Chemical formula of Finasteride
On May 12, 2020, MasterPharm, a compounding pharmacy based in New York, issued a recall of its popular hair regrowth formulation FinPlus. This medication, compounded by MasterPharm by prescription from a physician, includes finasteride 1.25 mg and a combination of Biotin, L-Lysine, Zinc, and riboflavin (vitamin B2) that are used to treat hair loss in men and women.
Finasteride is the same active ingredient utilized in Propecia, an FDA approved drug for hair regrowth and male pattern baldness (or androgenetic alopecia), which has been marketed since 1992. It is also the same active ingredient (although at a higher dose) utilized in Proscar, a medication used to treat an enlarged prostate gland (also known as benign prostatic hyperplasic or BPH). Finasteride is a 5-alpha reductase inhibitor involved in blocking the body’s processing of testosterone into dihydrotestosterone (DHT).
FinPlus is not technically FDA-approved, but the prescription of compounded medications is common and generally safe for most patients. The recall of the compounded Finasteride sold by MasterPharm was reportedly initiated after independent laboratory testing showed that no finasteride was included in the tested capsules and that they instead contained toxic levels of minoxidil. The testing results indicated that the level of minoxidil, which is not a part of the FinPlus formulation, was 147.7 mg. It is believed that the contaminated FinPlus was ingested by 70 patients in South Florida, and nearly ½ of those patients have reported symptoms consistent with minoxidil toxicity to MasterPharm.
Minoxidil is a smooth muscle vasodilator initially created in the 1950s and used widely for decades thereafter to treat hypertension or elevated blood pressure. The drug relaxes and widens the blood vessels which improves blood flow. Due to the severity of side effects with the medication and the availability of other blood pressure medications, minoxidil is, today, primarily used only when other therapies for severe hypertension have failed. In the 1980s, there was an incidental finding that the drug appeared to stimulate hair growth. In 1986, minoxidil was approved for use by hair loss patients, and the brand name version of the drug (as a topical pharmaceutical) was marketed as Rogaine. Side effects (with even normal doses of minoxidil) can include dizziness, pericardial effusion progressing to cardiac tamponade (excess fluid around the heart), tachycardia, hypotension, and worsening of chest pain or angina pectoris.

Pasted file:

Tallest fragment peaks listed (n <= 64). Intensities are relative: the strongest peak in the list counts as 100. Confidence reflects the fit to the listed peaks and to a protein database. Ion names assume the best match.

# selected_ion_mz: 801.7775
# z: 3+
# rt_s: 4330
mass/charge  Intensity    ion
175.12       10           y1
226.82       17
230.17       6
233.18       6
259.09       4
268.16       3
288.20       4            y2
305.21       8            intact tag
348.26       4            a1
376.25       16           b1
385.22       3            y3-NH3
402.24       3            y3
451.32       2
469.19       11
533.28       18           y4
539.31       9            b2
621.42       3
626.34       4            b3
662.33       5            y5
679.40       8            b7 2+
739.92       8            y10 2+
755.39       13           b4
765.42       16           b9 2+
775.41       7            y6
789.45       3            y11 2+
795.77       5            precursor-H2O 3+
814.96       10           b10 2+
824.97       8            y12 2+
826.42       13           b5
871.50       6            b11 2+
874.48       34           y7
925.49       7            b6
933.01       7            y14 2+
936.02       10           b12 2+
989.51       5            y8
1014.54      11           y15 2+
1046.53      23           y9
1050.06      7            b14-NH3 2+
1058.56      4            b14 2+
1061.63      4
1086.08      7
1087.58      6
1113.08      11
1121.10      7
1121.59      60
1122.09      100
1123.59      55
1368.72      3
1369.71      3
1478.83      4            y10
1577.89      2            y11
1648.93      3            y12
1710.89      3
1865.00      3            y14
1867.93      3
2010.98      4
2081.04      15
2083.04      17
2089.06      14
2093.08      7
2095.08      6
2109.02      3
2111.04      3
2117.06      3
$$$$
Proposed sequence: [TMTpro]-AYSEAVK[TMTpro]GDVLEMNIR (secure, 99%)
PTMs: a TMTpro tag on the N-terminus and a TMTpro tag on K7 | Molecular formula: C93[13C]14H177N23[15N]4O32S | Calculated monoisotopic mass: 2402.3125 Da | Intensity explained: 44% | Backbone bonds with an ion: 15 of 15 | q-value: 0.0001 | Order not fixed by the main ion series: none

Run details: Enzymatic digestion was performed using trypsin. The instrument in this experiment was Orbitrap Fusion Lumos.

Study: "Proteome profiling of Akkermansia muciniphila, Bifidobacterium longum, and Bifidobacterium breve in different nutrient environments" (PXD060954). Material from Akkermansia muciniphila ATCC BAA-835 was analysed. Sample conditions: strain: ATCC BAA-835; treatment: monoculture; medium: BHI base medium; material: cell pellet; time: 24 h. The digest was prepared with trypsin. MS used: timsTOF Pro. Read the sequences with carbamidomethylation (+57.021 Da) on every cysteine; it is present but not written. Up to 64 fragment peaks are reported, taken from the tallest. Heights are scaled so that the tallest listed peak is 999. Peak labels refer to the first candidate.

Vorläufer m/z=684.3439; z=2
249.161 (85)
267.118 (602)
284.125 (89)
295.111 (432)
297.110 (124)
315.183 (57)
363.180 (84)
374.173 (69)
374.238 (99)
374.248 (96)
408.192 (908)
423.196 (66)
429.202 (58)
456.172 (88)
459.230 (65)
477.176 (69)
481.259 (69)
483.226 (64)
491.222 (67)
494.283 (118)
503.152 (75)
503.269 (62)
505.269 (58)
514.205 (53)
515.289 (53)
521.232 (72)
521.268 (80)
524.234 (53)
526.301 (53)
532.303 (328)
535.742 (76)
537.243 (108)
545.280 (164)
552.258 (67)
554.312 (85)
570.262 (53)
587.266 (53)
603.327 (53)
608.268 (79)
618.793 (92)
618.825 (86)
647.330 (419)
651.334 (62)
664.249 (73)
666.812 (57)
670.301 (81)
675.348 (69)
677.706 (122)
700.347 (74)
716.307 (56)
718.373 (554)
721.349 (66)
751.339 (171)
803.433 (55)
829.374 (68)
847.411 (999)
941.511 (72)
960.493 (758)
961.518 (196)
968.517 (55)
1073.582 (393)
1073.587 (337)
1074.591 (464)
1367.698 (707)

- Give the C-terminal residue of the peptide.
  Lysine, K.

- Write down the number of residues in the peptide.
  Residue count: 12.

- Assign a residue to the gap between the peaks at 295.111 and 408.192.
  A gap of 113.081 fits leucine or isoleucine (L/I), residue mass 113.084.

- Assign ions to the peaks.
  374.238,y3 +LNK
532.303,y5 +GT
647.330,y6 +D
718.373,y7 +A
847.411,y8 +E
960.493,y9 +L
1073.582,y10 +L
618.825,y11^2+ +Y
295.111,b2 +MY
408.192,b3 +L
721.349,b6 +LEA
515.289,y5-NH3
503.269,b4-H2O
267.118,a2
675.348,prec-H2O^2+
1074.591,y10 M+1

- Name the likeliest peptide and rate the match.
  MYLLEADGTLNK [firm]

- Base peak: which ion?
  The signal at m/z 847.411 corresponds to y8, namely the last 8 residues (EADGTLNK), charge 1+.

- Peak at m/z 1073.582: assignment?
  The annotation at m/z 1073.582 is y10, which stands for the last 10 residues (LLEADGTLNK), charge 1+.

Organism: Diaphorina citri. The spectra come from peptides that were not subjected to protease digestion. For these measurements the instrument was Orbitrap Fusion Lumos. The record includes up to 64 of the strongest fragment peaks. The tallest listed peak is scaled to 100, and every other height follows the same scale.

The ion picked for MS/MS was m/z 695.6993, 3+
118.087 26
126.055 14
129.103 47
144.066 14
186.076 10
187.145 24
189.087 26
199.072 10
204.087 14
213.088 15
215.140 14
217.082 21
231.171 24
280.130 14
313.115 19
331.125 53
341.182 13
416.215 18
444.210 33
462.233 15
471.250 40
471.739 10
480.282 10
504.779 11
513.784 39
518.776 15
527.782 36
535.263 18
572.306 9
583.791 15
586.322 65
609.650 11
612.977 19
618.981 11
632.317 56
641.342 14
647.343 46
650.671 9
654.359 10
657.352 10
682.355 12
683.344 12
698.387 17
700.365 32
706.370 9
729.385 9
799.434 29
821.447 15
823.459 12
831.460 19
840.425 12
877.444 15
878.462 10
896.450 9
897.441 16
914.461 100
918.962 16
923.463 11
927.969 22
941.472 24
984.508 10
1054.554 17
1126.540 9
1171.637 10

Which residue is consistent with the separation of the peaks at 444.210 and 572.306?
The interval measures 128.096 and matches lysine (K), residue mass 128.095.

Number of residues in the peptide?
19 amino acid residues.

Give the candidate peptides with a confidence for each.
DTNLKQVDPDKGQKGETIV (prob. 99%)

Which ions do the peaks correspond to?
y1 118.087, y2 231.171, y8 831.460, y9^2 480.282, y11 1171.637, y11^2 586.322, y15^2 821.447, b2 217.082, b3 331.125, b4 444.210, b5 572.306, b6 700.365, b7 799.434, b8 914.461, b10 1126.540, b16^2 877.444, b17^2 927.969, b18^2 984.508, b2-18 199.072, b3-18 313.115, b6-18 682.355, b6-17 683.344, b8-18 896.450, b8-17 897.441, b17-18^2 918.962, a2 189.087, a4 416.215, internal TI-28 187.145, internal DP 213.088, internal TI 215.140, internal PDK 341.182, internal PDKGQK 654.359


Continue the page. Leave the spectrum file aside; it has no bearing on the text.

In several animal studies, cardiovascular lesions (including necrosis of the papillary muscle and subendocardial areas of the left ventricle; hemorrhagic lesions; epicarditis; and cardiac hypertrophy and dilation) were noted in animals given significant doses of minoxidil. Overdoses of minoxidil in humans has been noted in the medical literature to cause pericardial effusion, prolonged hypotension (life-threatening low blood pressure), or unstable angina. Many of these same symptoms consistent with minoxidil toxicity have been noted by patients that ingested contaminated FinPlus compounded finasteride medications manufactured by MasterPharm. Unfortunately, the lack of significant medical experience with treating minoxidil overdose patients has led to uncertainty about whether (and to what extent) these patients might have sustained long-term damages.
Additional scientific and medical resources on minoxidil toxicity:
Cardiovascular Toxicity of Minoxidil in the Marmoset (August 2008) – French scientists noted myocardial necrosis in the left and right ventricles, papillary muscles, right and left atrium, and septum as well as arteriopathy in small coronary vessels in monkeys exposed to high doses of minoxidil and these results were believed to be due to the effects of the drugs of blood pressure rather than directly causing the cardiac damage.
The Pharmacologic Basis of the Cardiovascular Toxicity in the Dog (July 1995) – Study published by researchers from Upjohn Laboratories that found that the heart damage noted in the study appeared to be due to the effects of minoxidil on blood flow rather than the drug causing direct damage to the heart structures.
Minoxidil Associated Pericardial Effusion: A Case Report (2015) – Report of a patient that developed pericardial effusion (a fluid collection around the heart) shortly after restarting minoxidil. The case report notes that the patient had pre-existing kidney disease, which (along with heart failure) makes patients potentially more susceptible to developing drug-induced pericardial effusion.
Unstable Angina: A Rare Presentation of Minoxidil Intoxication: A Case Report and Literature Review (2018) – Report of patient that accidentally ingested minoxidil liquid and was seen in an Iranian emergency room with severe chest pain, low blood pressure, agitation, and had EKG abnormalities and recovered after 4 days of treatment.